Cognitive behavioural therapy (CBT) is the recommended first-line treatment for insomnia. However, guideline care is very seldom available and most patients receive no treatment, or less effective second-line pharmacotherapy or sleep hygiene, neither of which are evidence-based for chronic insomnia. The primary challenge for CBT has been supply. There are not enough therapists to meet the enormous demand. We must accelerate clinician training, but this approach can never be sufficient, even with abbreviated, efficient therapies. Fortunately, however, the treatment landscape has also changed dramatically. Fully-automated digital CBT (dCBT) has emerged as a safe, effective, and scalable treatment delivery format. dCBT is software only, so it can be disseminated as readily and widely as sleep medication. Moreover, dCBT can be integrated into services. Just as medications can be delivered through health professionals and health systems, approved dCBT programmes can be the same. However, an ecosystem of psychologically-based care should not necessitate a medical prescription model. Our proposed stepped care framework, comprises both population health and clinical health service initiatives, enabling universal access to guideline care for insomnia. The diverse ways in which CBT may be delivered (in-person, face-to-face, using telehealth, group therapy, digitally) can operate congruently and efficiently to optimise treatment for people at all levels of complexity and need. With safe and clinically effective dCBT products now set to become established as treatments, clearly differentiated from wellness apps, there is potential to rapidly transform insomnia services and, for the first time, to deliver clinical guideline care at international scale.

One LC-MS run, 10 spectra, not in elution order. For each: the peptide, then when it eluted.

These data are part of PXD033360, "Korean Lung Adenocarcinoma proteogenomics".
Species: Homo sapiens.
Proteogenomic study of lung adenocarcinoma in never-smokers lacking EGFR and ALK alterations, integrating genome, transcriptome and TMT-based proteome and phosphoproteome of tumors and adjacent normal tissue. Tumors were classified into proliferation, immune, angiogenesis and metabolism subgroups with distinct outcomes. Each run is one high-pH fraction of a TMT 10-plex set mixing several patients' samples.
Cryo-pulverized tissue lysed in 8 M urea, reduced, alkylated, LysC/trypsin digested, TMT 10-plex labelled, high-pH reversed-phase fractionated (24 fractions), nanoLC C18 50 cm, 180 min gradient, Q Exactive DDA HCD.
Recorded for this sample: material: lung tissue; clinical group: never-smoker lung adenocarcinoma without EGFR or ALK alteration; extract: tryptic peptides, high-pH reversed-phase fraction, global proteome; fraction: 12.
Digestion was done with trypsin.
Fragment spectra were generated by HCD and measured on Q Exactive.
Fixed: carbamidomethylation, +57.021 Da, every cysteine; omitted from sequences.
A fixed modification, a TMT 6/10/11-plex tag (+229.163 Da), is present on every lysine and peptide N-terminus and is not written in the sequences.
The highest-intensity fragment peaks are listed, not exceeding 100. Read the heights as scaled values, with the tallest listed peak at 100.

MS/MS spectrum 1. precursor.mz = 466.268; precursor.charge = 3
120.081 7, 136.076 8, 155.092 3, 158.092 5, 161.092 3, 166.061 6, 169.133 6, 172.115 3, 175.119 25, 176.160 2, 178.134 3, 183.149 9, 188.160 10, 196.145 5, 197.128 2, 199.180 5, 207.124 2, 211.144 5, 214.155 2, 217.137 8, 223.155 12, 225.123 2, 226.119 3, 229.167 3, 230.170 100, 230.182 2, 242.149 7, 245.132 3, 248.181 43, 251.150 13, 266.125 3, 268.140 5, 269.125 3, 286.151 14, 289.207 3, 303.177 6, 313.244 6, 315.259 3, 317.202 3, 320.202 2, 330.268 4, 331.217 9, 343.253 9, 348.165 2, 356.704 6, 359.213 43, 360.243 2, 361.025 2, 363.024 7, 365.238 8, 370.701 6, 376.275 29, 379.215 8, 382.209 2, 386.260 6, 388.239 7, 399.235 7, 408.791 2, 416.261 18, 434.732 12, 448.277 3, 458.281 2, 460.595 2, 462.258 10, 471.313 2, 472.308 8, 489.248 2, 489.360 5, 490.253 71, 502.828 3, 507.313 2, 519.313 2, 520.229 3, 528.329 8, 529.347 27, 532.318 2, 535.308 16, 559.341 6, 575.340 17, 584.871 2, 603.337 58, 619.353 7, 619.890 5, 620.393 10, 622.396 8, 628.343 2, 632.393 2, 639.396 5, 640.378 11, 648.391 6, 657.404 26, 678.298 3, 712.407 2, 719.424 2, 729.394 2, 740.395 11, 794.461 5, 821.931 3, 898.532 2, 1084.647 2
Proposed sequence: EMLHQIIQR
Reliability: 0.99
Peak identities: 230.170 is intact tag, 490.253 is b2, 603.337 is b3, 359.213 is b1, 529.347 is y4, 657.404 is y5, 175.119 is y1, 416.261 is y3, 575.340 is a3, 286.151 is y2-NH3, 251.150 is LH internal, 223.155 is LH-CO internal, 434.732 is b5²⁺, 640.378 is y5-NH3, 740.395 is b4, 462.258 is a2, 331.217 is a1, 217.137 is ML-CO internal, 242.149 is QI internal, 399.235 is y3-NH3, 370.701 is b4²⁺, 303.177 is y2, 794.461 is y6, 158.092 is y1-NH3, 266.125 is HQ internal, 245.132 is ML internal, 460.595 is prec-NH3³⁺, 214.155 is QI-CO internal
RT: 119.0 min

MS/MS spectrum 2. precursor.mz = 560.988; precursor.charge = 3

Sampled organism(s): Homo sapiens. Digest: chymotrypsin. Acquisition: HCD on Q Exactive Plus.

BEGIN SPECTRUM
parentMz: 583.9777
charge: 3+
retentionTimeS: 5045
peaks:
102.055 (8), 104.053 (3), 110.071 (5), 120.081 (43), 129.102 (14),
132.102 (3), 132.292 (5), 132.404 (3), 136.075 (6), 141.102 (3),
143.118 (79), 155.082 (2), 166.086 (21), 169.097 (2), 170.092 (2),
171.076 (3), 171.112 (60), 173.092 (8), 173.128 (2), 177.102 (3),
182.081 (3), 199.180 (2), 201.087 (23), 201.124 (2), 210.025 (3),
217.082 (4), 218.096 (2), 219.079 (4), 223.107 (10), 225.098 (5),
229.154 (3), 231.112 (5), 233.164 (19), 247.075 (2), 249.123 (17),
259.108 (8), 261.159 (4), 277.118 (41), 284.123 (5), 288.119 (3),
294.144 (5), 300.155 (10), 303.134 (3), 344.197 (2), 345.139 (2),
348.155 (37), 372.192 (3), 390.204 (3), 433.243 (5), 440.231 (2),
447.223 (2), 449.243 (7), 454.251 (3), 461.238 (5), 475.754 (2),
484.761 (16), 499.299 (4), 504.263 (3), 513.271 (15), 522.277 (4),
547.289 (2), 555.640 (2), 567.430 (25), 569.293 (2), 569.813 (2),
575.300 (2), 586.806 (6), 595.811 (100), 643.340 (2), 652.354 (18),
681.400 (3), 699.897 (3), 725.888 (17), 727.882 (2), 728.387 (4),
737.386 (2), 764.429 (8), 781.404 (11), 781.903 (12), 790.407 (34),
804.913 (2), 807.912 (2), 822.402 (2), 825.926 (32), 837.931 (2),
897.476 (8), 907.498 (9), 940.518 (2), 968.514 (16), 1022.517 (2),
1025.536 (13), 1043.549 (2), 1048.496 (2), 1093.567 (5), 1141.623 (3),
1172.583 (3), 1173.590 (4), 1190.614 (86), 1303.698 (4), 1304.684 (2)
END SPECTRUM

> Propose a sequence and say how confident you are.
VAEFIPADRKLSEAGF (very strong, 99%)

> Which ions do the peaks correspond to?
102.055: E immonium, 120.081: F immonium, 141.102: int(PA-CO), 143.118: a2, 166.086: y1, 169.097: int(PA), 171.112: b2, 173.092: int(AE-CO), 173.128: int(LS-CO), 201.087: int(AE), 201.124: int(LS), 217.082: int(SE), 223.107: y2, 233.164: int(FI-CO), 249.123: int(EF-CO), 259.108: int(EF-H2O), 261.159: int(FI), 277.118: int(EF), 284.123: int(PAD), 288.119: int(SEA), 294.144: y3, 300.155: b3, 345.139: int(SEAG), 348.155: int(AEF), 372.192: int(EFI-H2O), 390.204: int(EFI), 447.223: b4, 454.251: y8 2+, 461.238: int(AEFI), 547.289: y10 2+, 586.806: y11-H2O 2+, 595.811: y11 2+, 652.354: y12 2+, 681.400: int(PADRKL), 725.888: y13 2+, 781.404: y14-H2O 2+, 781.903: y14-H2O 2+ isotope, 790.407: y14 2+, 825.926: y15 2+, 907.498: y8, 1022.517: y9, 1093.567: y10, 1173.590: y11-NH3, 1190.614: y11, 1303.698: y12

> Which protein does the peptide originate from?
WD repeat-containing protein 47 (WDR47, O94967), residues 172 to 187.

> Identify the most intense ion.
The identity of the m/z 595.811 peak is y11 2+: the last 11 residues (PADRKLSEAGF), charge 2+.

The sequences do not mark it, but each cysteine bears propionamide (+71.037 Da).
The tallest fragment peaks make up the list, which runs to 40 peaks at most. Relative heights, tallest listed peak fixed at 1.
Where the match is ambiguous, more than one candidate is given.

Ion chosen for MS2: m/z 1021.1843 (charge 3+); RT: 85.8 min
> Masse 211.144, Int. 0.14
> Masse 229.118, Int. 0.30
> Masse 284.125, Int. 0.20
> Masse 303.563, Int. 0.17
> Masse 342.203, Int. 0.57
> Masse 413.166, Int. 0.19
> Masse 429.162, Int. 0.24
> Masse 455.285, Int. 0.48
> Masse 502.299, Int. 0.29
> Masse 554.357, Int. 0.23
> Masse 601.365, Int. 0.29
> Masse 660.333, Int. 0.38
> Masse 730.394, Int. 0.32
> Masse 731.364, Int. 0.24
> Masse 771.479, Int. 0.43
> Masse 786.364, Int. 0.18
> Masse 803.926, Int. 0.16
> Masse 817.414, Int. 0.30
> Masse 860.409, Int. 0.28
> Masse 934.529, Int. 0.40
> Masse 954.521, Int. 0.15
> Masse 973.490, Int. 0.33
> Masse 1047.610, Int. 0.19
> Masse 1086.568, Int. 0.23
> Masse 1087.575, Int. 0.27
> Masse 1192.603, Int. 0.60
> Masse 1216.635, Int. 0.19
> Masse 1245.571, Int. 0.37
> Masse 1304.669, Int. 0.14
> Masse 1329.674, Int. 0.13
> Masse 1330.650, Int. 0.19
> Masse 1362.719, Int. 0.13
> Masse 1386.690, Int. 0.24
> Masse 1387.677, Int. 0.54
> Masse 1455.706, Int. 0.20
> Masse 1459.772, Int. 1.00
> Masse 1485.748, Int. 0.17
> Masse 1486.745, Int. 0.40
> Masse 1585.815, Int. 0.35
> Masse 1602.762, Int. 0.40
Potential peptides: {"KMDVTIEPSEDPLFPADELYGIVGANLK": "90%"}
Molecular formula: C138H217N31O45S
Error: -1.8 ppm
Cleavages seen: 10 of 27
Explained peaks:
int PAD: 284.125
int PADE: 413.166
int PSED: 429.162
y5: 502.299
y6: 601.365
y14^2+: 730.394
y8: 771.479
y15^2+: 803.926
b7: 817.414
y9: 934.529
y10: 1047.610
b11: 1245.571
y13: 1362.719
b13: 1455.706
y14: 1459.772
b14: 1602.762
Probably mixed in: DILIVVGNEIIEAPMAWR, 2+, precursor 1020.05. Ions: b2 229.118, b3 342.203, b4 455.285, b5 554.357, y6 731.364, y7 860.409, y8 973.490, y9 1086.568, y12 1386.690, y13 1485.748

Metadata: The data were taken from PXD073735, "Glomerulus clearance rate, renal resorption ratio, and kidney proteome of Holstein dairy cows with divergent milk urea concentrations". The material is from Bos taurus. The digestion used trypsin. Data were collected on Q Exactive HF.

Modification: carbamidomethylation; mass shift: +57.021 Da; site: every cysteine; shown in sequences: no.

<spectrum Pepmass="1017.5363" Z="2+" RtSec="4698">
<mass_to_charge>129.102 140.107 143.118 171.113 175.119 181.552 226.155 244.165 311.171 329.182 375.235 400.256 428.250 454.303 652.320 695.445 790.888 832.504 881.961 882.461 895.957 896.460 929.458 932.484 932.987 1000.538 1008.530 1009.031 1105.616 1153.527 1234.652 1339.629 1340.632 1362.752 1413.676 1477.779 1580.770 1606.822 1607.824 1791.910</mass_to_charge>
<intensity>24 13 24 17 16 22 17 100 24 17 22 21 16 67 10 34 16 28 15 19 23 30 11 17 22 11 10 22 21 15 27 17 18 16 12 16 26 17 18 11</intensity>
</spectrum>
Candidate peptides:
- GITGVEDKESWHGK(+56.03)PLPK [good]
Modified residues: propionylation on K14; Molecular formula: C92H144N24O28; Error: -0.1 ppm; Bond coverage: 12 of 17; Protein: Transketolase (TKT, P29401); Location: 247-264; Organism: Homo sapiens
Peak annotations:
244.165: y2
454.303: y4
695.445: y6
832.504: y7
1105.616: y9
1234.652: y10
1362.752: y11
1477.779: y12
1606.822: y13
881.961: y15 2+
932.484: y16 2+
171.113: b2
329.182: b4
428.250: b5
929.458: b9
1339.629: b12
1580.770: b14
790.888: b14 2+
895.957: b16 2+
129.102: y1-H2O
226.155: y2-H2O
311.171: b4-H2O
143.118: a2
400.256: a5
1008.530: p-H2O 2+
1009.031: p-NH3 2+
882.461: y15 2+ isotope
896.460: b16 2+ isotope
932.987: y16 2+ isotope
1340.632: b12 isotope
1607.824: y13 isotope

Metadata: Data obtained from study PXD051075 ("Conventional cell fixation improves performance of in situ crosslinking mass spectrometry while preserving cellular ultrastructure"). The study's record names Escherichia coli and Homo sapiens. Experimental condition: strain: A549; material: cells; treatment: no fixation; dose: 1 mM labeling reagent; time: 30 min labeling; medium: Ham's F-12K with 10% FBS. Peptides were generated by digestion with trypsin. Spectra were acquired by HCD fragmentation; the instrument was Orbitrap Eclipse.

J Sleep Res
CBT, dissemination, insomnia, sleep, stepped care, therapeutics